Last week, the deaths of Yakub Musa Abu al-Qian and Erez Levi rocked Israel. The government’s demolition of homes in the in the Negev Bedouin village Umm al-Hiran led to a confrontation. Amid the chaos of bulldozers, al-Qian was shot and subsequently crashed into Levi, a police officer.
Government sources immediately called it a terrorist attack, a characterization contested by eye-witness testimony and footage showing a barrage of police gunfire at al-Qian before he appears to have lost control of his vehicle and ran over Amedi. On Monday, a group of Bedouin and Jewish activists organized a convoy from Umm al-Hiran to the Knesset to demand the release of Yacoub’s body (which was being held, but has since been released and buried) and justice for Umm al-Hiran’s residents.
Since the 1980’s, NIF has been a consistent presence in the Bedouin struggle for recognition and for equal access to housing and physical and social infrastructure. And in the chronicles of Bedouin struggles, Umm al-Hiran evokes particular anguish: The government moved the residents to their current location in 1956 to prepare the western Negev for Jewish settlement. However, the new village never received official recognition and remains without access to water, proper education, and other necessities. Since 2003, the government has considered displacing residents, once again, to build the Jewish city of Hiran; and last March, the residents received a court order to evacuate their homes. Shatil has supported the community’s resistance to this process together with NIF grantees, such as Rabbis for Human Rights, Sikkuy and the Association for Civil Rights in Israel (ACRI).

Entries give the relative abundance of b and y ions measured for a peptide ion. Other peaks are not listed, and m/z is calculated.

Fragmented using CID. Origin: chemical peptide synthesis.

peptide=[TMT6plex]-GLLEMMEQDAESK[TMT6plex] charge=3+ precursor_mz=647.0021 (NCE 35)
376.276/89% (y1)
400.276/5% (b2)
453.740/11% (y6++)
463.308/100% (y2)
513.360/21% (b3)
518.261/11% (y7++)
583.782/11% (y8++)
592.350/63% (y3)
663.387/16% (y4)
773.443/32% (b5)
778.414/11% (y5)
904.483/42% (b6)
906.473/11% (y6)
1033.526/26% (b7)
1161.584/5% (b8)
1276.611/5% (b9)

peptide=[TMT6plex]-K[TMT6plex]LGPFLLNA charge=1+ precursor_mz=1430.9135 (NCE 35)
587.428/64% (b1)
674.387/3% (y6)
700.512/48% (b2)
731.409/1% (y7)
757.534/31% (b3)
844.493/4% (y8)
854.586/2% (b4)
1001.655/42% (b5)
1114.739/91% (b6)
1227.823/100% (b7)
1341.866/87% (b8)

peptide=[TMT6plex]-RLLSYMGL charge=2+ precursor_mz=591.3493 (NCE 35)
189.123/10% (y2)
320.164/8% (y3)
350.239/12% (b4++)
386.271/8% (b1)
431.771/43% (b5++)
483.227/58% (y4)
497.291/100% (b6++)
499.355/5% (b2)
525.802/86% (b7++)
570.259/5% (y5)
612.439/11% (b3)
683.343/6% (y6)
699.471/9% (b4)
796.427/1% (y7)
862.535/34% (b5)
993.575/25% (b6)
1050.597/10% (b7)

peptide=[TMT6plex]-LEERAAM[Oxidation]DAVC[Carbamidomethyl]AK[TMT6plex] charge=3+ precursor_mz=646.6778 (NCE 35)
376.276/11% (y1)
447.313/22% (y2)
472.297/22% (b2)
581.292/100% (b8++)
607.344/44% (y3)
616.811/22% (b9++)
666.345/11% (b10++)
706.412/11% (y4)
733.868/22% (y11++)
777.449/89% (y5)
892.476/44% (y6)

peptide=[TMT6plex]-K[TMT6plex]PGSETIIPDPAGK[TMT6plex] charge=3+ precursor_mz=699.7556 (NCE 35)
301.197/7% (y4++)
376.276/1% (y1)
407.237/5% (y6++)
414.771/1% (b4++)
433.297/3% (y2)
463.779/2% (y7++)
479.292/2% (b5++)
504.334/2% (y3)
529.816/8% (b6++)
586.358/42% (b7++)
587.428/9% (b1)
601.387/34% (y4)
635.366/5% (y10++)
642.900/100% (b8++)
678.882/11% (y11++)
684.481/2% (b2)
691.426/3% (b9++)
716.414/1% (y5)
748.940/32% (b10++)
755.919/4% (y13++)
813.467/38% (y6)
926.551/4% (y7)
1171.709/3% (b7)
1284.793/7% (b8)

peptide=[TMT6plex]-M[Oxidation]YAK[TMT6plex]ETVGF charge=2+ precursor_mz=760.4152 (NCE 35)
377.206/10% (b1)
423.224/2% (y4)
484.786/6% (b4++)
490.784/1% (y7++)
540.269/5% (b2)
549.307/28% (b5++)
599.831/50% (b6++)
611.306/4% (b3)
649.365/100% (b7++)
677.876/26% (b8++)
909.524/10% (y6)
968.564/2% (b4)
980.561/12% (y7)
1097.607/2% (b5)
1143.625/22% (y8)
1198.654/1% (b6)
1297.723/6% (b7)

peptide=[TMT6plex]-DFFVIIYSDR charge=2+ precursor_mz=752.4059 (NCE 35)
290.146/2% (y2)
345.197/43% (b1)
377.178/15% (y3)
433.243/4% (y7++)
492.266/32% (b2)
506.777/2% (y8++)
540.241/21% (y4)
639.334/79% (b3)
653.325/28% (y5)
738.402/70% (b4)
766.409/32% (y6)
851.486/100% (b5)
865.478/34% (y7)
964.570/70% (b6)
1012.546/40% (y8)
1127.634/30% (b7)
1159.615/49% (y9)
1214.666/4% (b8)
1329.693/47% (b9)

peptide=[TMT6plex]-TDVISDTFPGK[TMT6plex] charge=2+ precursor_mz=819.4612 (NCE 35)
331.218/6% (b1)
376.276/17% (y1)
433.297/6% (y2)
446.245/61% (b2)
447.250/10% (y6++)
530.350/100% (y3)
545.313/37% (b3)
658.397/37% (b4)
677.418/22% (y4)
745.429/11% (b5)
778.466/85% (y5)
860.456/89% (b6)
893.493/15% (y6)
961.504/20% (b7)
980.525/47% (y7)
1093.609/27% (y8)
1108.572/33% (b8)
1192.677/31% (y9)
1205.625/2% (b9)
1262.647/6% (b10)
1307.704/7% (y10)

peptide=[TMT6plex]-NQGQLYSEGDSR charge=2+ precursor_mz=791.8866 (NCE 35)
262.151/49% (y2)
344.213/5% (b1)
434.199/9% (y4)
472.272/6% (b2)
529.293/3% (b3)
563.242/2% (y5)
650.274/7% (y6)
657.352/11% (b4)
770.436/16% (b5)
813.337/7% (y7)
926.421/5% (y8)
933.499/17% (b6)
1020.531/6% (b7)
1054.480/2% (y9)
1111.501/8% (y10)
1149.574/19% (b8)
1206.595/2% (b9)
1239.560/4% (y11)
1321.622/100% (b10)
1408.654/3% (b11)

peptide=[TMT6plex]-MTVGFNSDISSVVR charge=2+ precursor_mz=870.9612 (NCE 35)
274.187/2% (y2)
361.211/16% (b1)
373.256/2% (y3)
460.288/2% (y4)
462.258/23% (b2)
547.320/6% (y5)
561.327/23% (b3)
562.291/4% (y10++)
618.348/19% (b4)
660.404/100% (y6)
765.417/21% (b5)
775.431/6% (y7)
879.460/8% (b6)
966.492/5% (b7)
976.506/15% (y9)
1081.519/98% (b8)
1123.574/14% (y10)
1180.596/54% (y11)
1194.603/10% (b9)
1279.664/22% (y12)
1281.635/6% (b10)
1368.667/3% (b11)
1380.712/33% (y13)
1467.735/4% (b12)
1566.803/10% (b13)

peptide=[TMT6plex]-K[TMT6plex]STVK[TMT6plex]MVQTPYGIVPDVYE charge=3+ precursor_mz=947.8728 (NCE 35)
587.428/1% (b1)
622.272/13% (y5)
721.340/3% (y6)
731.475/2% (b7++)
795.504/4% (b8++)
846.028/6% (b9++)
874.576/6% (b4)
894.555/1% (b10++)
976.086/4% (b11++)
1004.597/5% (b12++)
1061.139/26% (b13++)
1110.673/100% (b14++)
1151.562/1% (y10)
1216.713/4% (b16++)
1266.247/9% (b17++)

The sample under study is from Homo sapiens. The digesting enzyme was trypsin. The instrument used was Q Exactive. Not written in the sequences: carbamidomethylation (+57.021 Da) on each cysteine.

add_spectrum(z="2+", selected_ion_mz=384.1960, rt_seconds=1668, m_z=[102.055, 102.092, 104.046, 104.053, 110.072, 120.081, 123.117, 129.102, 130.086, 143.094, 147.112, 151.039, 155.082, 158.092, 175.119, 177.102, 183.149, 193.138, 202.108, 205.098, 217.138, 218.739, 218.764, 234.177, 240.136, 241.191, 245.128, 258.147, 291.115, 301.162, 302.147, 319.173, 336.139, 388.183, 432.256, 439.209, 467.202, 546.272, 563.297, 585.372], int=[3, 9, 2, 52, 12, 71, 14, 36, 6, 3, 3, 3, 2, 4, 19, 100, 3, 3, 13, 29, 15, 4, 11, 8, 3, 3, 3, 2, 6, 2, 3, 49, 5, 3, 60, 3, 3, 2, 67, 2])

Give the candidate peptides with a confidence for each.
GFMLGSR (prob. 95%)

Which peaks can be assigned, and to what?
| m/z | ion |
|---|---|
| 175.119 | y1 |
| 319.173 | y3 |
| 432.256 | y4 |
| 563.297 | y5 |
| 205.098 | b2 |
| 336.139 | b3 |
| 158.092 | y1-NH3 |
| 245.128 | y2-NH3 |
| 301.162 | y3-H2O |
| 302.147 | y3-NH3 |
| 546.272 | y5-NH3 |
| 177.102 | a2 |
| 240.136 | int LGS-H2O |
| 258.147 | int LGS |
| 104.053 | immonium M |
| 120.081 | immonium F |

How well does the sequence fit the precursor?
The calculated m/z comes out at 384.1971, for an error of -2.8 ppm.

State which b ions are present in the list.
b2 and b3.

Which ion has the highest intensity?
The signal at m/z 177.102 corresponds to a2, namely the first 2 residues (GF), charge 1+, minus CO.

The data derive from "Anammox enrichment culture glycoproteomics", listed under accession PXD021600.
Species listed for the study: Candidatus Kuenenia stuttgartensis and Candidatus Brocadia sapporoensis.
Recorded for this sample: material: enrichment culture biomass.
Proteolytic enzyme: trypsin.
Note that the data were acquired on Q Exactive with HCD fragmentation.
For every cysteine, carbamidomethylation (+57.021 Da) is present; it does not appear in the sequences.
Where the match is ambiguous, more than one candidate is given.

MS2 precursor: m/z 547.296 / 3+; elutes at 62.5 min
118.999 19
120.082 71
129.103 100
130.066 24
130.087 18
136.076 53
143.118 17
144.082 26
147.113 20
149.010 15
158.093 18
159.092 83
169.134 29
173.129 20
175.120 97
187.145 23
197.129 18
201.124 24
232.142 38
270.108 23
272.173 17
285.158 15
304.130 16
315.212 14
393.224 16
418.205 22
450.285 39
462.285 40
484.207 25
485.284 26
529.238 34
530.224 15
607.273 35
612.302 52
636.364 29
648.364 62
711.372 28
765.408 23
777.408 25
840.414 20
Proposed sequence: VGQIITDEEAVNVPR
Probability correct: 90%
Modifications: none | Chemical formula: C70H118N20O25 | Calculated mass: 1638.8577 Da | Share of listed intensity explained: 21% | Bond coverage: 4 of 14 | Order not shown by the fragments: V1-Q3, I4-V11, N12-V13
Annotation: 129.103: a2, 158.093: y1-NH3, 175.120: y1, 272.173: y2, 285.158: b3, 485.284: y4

At 3:00 in the afternoon on Monday, the entrance to the Knesset was swarming with local police — some on horseback, border police, and helicopters circling above: all prepared for an out-of-control, seething protest. But the somber group of demonstrators trudging up to the lawn where the protest was to be held offered a clear contrast to the high-security welcome that awaited them. The demonstrators were chanting messages imploring the release of Yacoub’s body and protesting government actions; the placards they carried bore similar messages, and many signs simply said, “Equality” in Hebrew and in Arabic.
One demonstrator holding the “Equality” sign, Wadia Abu El Kian, a farmer from Umm al-Hiran, shared his thoughts with NIF: “Even though my house is still standing today, my neighbor’s house was demolished, yesterday – where is the justice? The government has completely failed. I just can’t understand why anyone would object to having some Bedouins living next to Jews. We breathe the same air and we have the same weather. Peace is about equality.”